Business, Development

Kiva microlending does good, helps businesses do well

In its first year, Kiva, a non-profit microlending organization, helped fund a spinach farmer in Cambodia, a hot dog stand man in Nicaragua, a carpenter in Gaza, a bee keeper in Ghana, and a fish seller in Uganda. Behind each of these businesses lies a story. Now we can add Detroit stories to the mix.

Microlending for business owners is now a reality here, thanks to a partnership between Kiva, Michigan Corps, ACCION USA and Knight Foundation.

At an announcement in Shed 2 at Eastern Market, Detroit became the first city in the United States with a Kiva program and the gathered crowd was introduced to the first five businesses funded.

By using the Kiva model for microlending … Michigan Corps to find business owners in need, ACCION USA for getting the business owners ready to accept credit and the Knight Foundation to match investments … this collaboration is taking a unique approach to helping people take their business ideas off the shelf and put them into action.

Think Kickstarter with a repayment plan.

As Paul Quintero, CEO of ACCION USA noted, it is the people who make this project unique.  “This is the first time, to my knowledge, that an effort has been made to create a coalition from churches to people to all 50 non-profits that are represented, so that we could really reach individuals, because that’s who we want to serve,” notes Quintero.

When his Boston-based company was approached to collaborate, he readily accepted due in part to the commitment of one of his staff members to her hometown, Detroit.  As he introduced Elizabeth Garlow to the audience, he spoke glowingly about her dedication to making sure she did something meaningful in Detroit.

“She went in. She worked personally with the organization to train them on what we require in our process,” he said.  “She knows each and every entrepreneur, not just those funded but the many Kiva friends who are here. We tried to connect and make this personal because that’s really what this was. Even though this is the beginning of a program, it’s at least the end of her journey to do something meaningful in her hometown of Detroit.”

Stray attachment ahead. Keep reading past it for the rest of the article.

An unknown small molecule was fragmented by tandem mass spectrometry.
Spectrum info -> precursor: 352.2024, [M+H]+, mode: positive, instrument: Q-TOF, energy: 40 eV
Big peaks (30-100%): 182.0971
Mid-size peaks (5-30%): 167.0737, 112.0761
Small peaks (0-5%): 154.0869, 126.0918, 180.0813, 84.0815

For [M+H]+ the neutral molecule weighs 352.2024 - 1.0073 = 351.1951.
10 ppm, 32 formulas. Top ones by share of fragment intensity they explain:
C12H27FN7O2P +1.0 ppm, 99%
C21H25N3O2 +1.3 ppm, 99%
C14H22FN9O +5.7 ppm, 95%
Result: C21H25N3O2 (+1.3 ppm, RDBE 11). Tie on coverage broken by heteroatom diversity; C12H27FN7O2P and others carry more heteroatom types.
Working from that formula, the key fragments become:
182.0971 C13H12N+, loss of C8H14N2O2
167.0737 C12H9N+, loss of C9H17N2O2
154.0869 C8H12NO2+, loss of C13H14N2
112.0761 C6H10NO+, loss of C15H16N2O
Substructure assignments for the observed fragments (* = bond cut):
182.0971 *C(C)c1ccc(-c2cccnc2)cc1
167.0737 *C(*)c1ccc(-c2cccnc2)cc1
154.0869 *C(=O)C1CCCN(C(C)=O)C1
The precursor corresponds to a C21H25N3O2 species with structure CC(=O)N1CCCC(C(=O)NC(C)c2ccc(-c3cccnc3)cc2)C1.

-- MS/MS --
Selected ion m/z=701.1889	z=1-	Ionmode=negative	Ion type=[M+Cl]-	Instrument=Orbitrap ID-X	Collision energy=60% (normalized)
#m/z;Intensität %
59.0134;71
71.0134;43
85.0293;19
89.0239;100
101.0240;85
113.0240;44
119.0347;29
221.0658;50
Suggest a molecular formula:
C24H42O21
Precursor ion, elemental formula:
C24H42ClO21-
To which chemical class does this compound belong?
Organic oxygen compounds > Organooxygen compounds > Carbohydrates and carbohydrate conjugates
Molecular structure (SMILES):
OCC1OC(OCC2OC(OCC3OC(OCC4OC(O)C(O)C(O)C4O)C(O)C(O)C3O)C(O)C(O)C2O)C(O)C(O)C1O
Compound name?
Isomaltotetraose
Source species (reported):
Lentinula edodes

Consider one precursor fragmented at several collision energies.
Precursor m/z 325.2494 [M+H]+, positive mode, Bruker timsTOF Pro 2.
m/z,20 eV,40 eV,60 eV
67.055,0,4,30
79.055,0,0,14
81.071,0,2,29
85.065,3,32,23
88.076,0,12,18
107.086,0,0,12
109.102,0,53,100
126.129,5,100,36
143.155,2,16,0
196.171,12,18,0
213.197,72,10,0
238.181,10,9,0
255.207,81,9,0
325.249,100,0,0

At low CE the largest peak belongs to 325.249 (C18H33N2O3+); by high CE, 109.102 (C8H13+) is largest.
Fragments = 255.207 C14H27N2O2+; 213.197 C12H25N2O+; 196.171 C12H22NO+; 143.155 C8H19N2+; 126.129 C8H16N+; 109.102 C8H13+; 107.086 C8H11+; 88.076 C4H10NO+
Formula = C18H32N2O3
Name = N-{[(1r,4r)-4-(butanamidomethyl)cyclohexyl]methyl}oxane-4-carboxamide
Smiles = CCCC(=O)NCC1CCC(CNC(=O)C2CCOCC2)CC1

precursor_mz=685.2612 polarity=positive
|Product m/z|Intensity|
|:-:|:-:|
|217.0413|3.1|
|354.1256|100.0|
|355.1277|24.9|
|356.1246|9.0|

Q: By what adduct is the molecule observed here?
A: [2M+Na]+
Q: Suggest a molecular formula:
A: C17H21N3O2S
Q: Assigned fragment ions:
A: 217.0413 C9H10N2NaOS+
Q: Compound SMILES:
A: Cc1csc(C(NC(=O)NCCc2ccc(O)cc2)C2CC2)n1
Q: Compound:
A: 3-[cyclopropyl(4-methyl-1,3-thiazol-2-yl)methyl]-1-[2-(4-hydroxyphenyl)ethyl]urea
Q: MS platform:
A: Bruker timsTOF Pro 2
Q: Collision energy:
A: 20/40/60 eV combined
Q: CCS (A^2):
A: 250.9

The daughter of two school teachers witnessed the city struggling to regain the vitality it once had.  Garlow strongly believes that supporting entrepreneurs is the key piece in building a resurgent Detroit.

“I believe that ACCION provides an essential service to helping build businesses. I wanted to see that entrepreneurial activity flourish in the city of Detroit, so it was important to me,” she said. “We have the tools. We have the skills to lend. I wanted to bring it on the ground in Detroit.”

Her work helped to create a strong coalition, which is something Quintero says is completely unique in the world of microlending for businesses.

Business that are coming to Kiva Detroit tend to be businesses that are in the starting stages of business, so they end up using the capital borrowed to either acquire equipment or inventory for the business.  Once a business has qualified for a loan, the business owners are connected with local services in areas where business owners need ongoing support.

For example, they work with SCORE to make sure the financial side of a business stays healthy. ACCION USA helped two of the Detroit businesses that have received Kiva Detroit funding find and report errors on their personal credit reports.  Another business used some of the money loaned to them to take classes from TechTown in business finances.

To Matt Flanery, co-founder and CEO of Kiva, it is the collaborative culture among Detroit’s entrepreneurs that makes this program attractive. He was quick to point out that this is a hand up, not a hand out.

“One thing about Kiva is it’s not a sophisticated commercial financial instrument but it’s not charity either,” he mused.  “It’s something in between and there is a lot of wonderful stuff that can happen between those two spaces when you have people connecting to other people through lending.”

 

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